Both SVP formulations induced similarly potent CTL activity in vivo at 4–7 days after administration, with nearly complete target elimination seen at day 7 (Fig 1E). However, the level of CTL activity induced by SVP[OVA]-PLA declined by day 10 and continued to decrease through day 17. In contrast, the CTL activity induced by SVP[OVA]-PLGA was sustained, with >90% elimination of target cells through day 17 (Fig 1E) and >30% activity at day 31 after a single SVP injection (S1 Fig).

SVP[OVA]-PLGA was similarly superior to SVP[OVA]-PLA when used in combination with SVP[R848] for therapeutic treatment of EG.7-OVA tumors (Fig 1F and 1G). This was especially pronounced if surviving animals were re-challenged with the same tumors without any additional treatment (Fig 1H). In this case, the majority of animals previously treated with SVP[OVA]-PLGA and SVP[R848] survived the repeat challenge, while most animals previously treated with SVP[OVA]-PLA and SVP[R848] did not. These results may reflect the generation of a more effective memory response induced by SVP[OVA]-PLGA, as seen in Fig 1C and 1D. Notably, EG.7-OVA tumors from animals treated with SVP[OVA]-PLGA and SVP[R848] which escaped immune surveillance and elimination showed loss of the transduced OVA gene with only one out of six samples being weakly positive for OVA, while six out six tumors from mock-treated mice were all strongly OVA-positive (S2 Fig).

Cellular distribution of SVP following s.c. administration was analyzed using SVP-PLA or SVP-PLGA particles formulated with fluorescent Cy5-labeled polymer and self-quenched DQ-OVA (OVA which emits fluorescence upon proteolysis, [42]). No differences in uptake of SVP[DQ-OVA]-PLA versus SVP[DQ-OVA]-PLGA were seen among B cells, plasmacytoid DC, myeloid DC, and conventional DC (as measured by Cy5 fluorescence, S3A–S3E Fig, top row). Similarly no difference in ovalbumin processing (measured by DQ fluorescence) was observed within B cells that had endocytosed SVP[DQ-OVA]-PLA versus SVP[DQ-OVA]-PLGA (S3A Fig, bottom row). However, all DC subtypes within the draining LN showed more extensive proteolytic processing of DQ-OVA when formulated within SVP-PLGA, especially at a 24-hour time-point (S3B–S3D Fig, bottom row). Better processing of OVA formulated within SVP-PLGA may account for the superior induction of effector CD8 T cells observed in Fig 1.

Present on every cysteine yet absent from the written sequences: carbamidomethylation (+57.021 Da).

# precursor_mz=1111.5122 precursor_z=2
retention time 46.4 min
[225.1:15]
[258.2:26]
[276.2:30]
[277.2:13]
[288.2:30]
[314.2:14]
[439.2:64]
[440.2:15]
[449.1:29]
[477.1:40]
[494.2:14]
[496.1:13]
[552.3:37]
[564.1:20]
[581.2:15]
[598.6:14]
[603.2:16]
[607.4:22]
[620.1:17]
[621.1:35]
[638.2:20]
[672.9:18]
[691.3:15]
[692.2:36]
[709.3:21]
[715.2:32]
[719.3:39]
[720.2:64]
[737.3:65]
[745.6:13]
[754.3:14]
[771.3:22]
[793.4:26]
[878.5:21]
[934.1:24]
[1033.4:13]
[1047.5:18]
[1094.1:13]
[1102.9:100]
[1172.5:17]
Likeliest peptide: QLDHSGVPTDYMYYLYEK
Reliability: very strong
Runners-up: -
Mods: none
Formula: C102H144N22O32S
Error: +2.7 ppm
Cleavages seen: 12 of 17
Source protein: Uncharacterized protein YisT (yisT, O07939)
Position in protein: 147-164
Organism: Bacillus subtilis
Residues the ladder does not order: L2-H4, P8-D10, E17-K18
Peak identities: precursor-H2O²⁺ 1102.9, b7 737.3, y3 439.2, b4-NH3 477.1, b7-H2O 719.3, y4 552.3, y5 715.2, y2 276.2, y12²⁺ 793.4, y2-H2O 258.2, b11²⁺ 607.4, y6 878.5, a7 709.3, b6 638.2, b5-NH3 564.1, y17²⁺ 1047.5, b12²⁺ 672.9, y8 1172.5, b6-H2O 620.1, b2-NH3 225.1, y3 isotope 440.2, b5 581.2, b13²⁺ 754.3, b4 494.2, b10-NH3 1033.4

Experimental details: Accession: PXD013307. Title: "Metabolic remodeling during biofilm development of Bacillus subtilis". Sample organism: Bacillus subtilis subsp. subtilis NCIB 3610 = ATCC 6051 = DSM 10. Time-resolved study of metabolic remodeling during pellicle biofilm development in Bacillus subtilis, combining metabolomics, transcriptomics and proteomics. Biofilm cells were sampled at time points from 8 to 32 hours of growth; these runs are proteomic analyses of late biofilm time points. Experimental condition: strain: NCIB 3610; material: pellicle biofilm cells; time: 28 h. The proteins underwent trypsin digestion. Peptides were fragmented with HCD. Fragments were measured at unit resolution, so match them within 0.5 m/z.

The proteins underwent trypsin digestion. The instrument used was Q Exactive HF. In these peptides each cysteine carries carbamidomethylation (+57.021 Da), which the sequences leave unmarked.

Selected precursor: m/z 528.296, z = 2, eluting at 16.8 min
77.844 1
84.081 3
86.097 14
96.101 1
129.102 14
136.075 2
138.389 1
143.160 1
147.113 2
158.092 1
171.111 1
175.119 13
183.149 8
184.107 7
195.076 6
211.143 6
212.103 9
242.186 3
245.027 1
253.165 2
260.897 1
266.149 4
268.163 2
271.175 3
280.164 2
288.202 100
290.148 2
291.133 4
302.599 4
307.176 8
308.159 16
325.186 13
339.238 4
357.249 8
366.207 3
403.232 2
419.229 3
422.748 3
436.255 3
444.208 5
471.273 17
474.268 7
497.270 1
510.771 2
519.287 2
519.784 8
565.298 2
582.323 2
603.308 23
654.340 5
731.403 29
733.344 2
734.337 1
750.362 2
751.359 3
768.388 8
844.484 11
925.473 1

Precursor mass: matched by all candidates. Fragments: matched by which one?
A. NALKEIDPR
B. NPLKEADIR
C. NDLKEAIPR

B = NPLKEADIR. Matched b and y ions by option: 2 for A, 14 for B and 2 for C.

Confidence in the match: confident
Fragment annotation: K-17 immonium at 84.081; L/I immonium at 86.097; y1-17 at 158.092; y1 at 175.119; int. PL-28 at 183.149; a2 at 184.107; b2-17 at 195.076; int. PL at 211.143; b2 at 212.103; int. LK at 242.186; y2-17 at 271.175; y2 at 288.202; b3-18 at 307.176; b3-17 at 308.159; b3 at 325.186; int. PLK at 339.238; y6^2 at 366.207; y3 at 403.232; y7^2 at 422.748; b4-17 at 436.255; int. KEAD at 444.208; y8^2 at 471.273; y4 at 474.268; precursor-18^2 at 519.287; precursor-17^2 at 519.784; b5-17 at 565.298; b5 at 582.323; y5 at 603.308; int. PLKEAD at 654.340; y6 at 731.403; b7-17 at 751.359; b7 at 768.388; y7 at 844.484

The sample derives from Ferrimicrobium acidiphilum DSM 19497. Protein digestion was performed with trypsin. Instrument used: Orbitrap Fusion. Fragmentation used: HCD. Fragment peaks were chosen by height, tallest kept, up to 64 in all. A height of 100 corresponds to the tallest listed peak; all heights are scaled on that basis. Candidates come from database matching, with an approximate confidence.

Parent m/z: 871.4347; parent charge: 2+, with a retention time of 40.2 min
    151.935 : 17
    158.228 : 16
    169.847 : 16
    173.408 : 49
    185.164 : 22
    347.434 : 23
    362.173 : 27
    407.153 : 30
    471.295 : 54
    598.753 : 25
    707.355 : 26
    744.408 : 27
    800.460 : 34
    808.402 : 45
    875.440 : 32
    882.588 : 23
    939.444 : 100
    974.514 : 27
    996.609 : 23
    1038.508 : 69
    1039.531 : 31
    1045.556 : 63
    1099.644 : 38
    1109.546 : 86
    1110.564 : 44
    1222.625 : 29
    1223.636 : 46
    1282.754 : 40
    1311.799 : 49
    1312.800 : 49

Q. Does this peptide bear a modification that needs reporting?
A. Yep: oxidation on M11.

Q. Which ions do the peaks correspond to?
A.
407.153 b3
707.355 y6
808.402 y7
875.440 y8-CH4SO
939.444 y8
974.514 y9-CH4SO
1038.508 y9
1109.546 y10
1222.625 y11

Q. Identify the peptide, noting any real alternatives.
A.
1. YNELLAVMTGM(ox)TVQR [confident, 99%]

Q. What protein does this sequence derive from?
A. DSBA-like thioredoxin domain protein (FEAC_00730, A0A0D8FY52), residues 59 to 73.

In additional studies, SVP[OVA]-PLGA also demonstrated an ability to induce antibody responses to OVA (S4 Fig, note that from this point on, only PLGA-based SVP formulations were used to encapsulate test antigens). In particular, three immunizations of SVP[OVA] adjuvanted with SVP-encapsulated TLR agonists were capable of maintaining high anti-OVA antibody titers for 1–2 years after the initial immunization (S4A and S4B Fig). At this point, SVP-encapsulated CpG oligonucleotides (ODN), potent TLR9 agonists, were tested and compared to SVP[R848]. Natural CpG ODNs contain a phosphodiester (PO) backbone (PO-CpG), which is susceptible to rapid hydrolytic cleavage by nucleases in vivo. Nuclease-resistant CpG sequences with a phosphorothioate (PS) backbone (PS-CpG) have been shown to have superior activity to PO-CpG in vivo and have been utilized in many preclinical and clinical studies [43]. Notably, similar levels of antibody to OVA were produced when SVP[OVA] was combined with either SVP-encapsulated PS- or PO-CpG ODNs, exceeding titers induced by SVP[OVA] alone by a factor of 7–17 when measured nearly a year after the last immunization (S4B Fig). These results indicate that SVP encapsulation of PO-CpG shields the oligonucleotide from nucleases and enables effective delivery to antigen-presenting cells.

Moreover, mice immunized with SVP[OVA] with adjuvant on days 0, 21, and 42 and then boosted 700 days after the last treatment with SVP[OVA] and SVP[R848] demonstrated an excellent anamnestic antibody-producing response resulting in increases in antibody titers by a factor of 12 if only 0.1 μg of SVP-encapsulated OVA was used and as high as a factor of 35 if 10 μg of SVP-encapsulated OVA was used (S4C Fig). Similarly, CD8 T cell long-term memory recall responses were readily detectable in 57 out of 58 tested animals 200–400 days after the last SVP administration (S4D and S4E Fig).

Therapeutic activity of SVP encapsulated peptide vaccines

We next evaluated CTL induction against E7.I.49, the dominant MHC class I epitope of the HPV-16 E7 oncoprotein. Encapsulating both E7.I.49 and R848 within the SVP led to the dose-dependent induction of robust CTL activity, while free (non-encapsulated) E7.I.49 and R848 were inactive (Fig 2A). Next we assessed the efficacy of SVP[E7.I.49] administered with free CpG versus SVP-encapsulated CpG using the mouse-specific CpG sequence 1826. SVP[PS-CpG]- and SVP[PO-CpG]-adjuvanted vaccines induced more rapid onset of CTL activity than the free PS-CpG-adjuvanted vaccine (Fig 2B). Moreover, while CTL activity induced with the free PS-CpG-adjuvanted vaccine decreased after 7 days, the SVP[PS-CpG]- and SVP[PO-CpG]-adjuvanted vaccines induced sustained CTL activity, with nearly complete elimination of target cells observed through day 21 and 85–95% activity for at least one month. Notably, free nuclease-susceptible PO-CpG was completely inactive (not shown).